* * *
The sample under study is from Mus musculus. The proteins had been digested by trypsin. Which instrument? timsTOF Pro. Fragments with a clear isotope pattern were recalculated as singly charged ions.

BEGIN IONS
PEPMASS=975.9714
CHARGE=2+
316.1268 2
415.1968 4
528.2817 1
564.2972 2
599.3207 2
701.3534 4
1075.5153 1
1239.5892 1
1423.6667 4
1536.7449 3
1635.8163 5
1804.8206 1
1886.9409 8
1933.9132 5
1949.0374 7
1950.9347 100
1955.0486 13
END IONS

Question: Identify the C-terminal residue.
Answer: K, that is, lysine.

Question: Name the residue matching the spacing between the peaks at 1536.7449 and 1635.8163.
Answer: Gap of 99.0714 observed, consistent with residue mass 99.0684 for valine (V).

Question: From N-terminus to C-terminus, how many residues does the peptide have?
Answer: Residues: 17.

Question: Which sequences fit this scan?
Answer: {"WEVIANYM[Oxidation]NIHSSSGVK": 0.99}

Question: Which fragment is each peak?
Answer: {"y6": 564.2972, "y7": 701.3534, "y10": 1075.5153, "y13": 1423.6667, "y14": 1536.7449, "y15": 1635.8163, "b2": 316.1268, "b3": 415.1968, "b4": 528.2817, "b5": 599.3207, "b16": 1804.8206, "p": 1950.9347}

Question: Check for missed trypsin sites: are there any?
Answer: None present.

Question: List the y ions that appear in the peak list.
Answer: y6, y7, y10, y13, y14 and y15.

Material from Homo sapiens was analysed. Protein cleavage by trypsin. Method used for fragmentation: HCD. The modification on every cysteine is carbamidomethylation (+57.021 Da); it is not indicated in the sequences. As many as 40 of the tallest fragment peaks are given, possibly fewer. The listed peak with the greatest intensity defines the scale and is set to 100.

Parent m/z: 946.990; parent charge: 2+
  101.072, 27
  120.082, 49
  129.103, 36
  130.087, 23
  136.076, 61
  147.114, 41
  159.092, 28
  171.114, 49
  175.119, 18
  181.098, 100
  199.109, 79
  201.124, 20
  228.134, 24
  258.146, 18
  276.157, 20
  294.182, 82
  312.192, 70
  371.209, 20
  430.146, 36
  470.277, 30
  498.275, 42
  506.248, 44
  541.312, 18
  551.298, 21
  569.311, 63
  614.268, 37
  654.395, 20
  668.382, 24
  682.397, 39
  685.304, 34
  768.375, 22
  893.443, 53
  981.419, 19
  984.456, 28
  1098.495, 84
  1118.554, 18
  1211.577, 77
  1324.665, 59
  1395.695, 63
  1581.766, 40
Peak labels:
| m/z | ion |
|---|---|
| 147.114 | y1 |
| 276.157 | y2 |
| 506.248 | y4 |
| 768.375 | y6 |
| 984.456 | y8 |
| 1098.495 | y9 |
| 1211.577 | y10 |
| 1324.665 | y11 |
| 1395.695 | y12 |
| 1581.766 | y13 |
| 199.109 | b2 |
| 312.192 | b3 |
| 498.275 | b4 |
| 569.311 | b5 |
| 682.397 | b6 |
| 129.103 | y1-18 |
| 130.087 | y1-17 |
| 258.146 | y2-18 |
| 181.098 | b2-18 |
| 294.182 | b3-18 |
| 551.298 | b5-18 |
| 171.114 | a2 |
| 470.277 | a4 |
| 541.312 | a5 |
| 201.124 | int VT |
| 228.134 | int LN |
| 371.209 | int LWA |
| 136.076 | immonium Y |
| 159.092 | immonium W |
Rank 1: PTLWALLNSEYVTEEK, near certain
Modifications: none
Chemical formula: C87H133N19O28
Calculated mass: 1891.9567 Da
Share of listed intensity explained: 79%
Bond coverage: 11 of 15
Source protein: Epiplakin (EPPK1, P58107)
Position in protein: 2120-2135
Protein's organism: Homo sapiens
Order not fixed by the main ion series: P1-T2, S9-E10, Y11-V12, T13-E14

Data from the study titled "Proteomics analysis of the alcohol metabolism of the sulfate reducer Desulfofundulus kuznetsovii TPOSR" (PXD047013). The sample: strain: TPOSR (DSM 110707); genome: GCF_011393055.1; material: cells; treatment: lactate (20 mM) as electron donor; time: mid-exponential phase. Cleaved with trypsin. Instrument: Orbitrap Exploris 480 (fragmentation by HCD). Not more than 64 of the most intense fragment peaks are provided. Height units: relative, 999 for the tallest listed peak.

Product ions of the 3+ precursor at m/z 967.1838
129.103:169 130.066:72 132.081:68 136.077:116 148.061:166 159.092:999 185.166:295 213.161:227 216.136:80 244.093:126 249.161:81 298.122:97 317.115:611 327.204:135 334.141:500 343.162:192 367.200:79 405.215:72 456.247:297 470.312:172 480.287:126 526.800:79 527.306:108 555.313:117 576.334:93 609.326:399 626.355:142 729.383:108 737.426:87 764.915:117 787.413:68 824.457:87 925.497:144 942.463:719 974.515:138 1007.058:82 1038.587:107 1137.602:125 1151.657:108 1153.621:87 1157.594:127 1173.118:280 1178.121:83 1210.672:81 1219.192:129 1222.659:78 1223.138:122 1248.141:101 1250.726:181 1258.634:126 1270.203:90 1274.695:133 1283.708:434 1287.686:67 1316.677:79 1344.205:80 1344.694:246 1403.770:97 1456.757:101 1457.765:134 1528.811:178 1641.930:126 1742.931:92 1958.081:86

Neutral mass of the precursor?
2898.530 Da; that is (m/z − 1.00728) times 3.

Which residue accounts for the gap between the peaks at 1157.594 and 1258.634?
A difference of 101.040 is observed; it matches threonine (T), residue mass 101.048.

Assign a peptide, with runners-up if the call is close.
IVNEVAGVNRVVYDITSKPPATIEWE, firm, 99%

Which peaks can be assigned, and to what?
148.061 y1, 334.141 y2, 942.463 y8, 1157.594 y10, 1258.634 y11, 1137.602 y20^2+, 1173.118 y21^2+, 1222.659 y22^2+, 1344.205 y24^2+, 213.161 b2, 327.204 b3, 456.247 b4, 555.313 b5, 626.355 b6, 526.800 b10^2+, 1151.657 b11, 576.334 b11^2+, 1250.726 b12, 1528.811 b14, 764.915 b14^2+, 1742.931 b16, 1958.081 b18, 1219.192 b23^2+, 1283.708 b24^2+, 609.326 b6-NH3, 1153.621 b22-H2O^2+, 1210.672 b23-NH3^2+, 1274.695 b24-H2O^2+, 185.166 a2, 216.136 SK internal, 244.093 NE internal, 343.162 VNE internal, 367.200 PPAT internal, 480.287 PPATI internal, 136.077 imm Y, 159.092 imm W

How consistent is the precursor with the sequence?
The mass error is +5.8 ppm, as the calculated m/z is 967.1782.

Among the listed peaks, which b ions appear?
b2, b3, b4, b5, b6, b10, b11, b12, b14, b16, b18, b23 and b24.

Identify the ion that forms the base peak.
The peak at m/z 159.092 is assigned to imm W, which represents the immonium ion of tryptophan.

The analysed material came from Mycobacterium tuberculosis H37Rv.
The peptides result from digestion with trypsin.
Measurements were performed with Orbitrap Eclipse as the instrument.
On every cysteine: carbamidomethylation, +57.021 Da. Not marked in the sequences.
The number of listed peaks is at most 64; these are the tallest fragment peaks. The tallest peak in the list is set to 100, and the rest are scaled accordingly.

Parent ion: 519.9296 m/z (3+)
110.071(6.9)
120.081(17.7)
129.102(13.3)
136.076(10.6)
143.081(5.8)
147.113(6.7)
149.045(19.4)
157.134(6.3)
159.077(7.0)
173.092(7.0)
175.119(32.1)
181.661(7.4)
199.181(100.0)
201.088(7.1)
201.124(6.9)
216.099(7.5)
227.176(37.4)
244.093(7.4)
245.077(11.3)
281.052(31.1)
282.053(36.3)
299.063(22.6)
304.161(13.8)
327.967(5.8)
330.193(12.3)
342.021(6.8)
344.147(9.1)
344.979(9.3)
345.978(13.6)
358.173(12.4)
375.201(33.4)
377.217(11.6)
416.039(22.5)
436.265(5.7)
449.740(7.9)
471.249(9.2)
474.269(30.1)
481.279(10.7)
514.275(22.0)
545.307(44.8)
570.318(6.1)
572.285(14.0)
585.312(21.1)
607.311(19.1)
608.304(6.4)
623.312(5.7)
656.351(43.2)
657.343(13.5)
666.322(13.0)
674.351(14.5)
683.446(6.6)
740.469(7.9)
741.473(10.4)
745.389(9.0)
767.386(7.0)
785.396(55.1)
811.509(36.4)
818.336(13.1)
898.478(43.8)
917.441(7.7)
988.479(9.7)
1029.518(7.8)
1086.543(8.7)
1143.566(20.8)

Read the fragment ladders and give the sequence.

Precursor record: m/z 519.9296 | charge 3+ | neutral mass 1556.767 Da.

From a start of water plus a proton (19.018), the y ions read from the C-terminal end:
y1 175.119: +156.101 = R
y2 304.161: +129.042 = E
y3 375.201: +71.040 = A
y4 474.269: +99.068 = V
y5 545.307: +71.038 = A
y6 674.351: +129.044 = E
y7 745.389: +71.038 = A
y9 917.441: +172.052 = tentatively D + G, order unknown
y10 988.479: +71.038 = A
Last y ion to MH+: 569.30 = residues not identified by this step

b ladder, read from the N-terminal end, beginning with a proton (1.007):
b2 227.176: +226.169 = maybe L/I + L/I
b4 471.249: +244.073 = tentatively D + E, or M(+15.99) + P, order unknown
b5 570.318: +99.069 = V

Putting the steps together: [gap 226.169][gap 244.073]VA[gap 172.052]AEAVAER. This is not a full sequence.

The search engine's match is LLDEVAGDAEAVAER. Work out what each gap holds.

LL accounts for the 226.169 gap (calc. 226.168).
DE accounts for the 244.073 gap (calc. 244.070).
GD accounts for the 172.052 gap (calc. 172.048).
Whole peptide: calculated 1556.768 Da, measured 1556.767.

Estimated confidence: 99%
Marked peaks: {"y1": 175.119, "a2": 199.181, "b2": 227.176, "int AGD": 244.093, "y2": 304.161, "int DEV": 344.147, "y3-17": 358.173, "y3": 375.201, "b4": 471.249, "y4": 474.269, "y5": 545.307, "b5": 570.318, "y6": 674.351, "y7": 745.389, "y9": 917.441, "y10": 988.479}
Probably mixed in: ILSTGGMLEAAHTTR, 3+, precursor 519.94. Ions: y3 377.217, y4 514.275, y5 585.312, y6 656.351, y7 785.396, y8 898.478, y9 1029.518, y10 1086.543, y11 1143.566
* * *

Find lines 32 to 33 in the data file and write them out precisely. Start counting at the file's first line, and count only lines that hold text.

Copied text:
Answer: {"y6": 564.2972, "y7": 701.3534, "y10": 1075.5153, "y13": 1423.6667, "y14": 1536.7449, "y15": 1635.8163, "b2": 316.1268, "b3": 415.1968, "b4": 528.2817, "b5": 599.3207, "b16": 1804.8206, "p": 1950.9347}

Question: Check for missed trypsin sites: are there any?